Public Information Notices
Slovak Republic and the IMF
IMF Concludes Article IV Consultation with Slovak Republic
On July 21, 2000, the Executive Board concluded the Article IV consultation with Slovak Republic.1
Although the Slovak economy grew at high rates averaging over 6 percent during 1995-98, it was also characterized by large macroeconomic imbalances and the absence of key structural reforms, thus making it vulnerable to crisis. While rapid growth in investment helped fuel rapid real GDP growth, much of this investment was financed either from abroad using government guarantees, or from the unreformed state-owned banks. This resulted in an exceptionally rapid increase in overall external indebtedness and a worsening bad loan problem domestically. The deficit of the general government reached about 5 percent of GDP in 1997-98, compared with a small surplus in 1995. And the external current account deficit was 10 percent of GDP or more in each of the three years to 1998.
A strong policy response was essential to reduce macroeconomic imbalances and re-invigorate structural reform. In this regard, the deficit of the general government has been reduced, the external current account deficit has narrowed, and, though yet to be completed, important steps have been made toward restructuring and privatizing state-owned banks and enterprises, including by strengthening the bankruptcy framework. The decision by the EU to invite the Slovak Republic to start negotiations on EU accession has added to market confidence.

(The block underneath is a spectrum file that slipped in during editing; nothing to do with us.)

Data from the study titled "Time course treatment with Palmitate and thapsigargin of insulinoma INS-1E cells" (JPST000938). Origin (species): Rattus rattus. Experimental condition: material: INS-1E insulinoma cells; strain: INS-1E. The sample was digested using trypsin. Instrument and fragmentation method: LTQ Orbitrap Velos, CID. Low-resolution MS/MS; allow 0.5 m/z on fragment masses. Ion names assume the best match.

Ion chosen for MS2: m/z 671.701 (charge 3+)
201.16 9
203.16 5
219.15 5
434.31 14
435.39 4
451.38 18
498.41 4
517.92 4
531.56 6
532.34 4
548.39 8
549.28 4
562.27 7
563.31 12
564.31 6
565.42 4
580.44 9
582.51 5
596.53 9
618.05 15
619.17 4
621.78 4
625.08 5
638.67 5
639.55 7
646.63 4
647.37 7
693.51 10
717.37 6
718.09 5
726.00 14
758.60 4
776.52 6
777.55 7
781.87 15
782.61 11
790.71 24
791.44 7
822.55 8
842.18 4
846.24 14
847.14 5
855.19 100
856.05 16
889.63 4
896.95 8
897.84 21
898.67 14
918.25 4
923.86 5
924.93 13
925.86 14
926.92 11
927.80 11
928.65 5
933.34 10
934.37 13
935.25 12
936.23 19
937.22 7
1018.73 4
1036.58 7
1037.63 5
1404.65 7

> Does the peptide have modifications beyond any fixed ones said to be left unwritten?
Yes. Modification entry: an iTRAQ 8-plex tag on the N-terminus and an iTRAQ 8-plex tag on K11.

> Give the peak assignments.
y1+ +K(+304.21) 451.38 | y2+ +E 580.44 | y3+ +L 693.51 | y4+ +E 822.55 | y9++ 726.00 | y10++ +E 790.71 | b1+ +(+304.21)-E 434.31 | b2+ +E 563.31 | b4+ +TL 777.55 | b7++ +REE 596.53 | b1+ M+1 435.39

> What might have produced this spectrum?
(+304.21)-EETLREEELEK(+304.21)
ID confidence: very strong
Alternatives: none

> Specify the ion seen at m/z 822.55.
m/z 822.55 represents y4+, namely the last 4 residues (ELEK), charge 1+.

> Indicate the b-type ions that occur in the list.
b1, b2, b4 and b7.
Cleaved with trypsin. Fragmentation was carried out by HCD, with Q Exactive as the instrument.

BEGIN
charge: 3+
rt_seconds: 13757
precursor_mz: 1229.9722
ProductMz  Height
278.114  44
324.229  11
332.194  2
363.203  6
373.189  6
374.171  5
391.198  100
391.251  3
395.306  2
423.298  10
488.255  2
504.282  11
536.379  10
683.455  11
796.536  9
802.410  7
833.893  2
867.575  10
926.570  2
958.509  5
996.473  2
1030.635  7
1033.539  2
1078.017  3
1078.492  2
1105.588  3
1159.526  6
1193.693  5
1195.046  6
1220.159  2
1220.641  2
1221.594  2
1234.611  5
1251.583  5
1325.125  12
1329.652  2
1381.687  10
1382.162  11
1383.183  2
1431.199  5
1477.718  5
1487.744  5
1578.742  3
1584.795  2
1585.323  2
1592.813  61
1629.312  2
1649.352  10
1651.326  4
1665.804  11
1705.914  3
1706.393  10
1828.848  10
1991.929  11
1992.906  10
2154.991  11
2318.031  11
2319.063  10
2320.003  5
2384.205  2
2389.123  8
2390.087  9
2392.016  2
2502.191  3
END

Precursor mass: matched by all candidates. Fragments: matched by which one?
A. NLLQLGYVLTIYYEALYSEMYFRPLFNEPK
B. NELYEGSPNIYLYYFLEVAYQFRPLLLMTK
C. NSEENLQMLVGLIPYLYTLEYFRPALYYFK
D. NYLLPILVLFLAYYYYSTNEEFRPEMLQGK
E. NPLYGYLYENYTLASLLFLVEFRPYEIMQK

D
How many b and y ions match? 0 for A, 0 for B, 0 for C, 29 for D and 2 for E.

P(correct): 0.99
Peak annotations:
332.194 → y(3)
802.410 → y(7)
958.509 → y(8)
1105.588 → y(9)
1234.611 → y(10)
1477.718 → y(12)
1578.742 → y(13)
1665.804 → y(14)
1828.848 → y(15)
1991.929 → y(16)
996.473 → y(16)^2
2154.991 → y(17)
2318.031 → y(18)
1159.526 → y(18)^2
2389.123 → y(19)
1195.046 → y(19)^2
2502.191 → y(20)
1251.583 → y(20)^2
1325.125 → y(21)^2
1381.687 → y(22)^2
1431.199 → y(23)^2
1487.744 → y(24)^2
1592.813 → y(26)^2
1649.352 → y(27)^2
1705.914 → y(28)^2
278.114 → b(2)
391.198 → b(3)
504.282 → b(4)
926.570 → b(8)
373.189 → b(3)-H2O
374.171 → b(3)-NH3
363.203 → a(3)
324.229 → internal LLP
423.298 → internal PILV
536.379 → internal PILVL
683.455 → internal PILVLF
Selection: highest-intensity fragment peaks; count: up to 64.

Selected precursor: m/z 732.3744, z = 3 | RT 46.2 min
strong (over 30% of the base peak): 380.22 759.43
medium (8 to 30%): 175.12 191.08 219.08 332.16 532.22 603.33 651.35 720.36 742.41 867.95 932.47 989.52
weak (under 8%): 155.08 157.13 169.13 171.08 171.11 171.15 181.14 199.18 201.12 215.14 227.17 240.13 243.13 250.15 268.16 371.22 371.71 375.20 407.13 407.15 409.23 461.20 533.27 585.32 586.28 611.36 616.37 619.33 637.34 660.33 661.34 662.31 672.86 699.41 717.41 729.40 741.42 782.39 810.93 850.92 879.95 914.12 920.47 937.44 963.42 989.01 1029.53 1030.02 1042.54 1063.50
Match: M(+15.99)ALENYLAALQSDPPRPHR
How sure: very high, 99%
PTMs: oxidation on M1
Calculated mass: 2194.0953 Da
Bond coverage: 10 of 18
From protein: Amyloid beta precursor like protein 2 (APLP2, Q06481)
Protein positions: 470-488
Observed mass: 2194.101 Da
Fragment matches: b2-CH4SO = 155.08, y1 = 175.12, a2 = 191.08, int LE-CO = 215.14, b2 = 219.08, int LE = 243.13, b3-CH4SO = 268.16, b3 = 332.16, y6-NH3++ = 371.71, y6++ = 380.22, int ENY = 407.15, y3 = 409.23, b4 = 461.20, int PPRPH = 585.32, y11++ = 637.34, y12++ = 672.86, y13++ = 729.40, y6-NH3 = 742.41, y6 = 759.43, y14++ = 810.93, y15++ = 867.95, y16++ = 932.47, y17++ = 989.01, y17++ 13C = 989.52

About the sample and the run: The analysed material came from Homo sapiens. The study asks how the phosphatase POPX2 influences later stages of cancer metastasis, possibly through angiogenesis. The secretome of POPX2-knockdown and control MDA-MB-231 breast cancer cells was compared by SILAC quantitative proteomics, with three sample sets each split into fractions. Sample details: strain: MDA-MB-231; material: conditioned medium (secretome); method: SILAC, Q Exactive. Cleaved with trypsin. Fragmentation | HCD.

Determined fiscal tightening—with the package of May 1999—was a key component to reducing macroeconomic imbalances. The general government deficit (excluding privatization receipts) was reduced to 3.6 percent of GDP in 1999, representing a contraction of about 1½ percentage points of GDP from the previous year. Key elements of the package included an increase in the lower value added tax rate, higher excises, an import surcharge, measures to rationalize social assistance programs, as well as significant increases in important administered prices. Although tax collection was relatively weak, and social transfers were higher than budgeted, the authorities were able to hold the line on their target for the state budget by achieving savings in other areas. The 3 percent of GDP target for the general government was exceeded mainly because of overruns in the extrabudgetary funds.
The authorities recognize that there are structural weaknesses in the fiscal area. For example, as noted above, tax collection has been weak: tax arrears increased in 1999, and the ratio of tax revenue to GDP fell from 37.1 percent in 1998 to 35.3 percent in 1999, notwithstanding higher statutory taxes. Primary expenditure, and spending on social benefits in particular, has stayed high; and the targeting and administration of the latter could be improved. High taxes on labor discourage formal sector employment. Reforms in the pension and health funds would help ease fiscal pressures.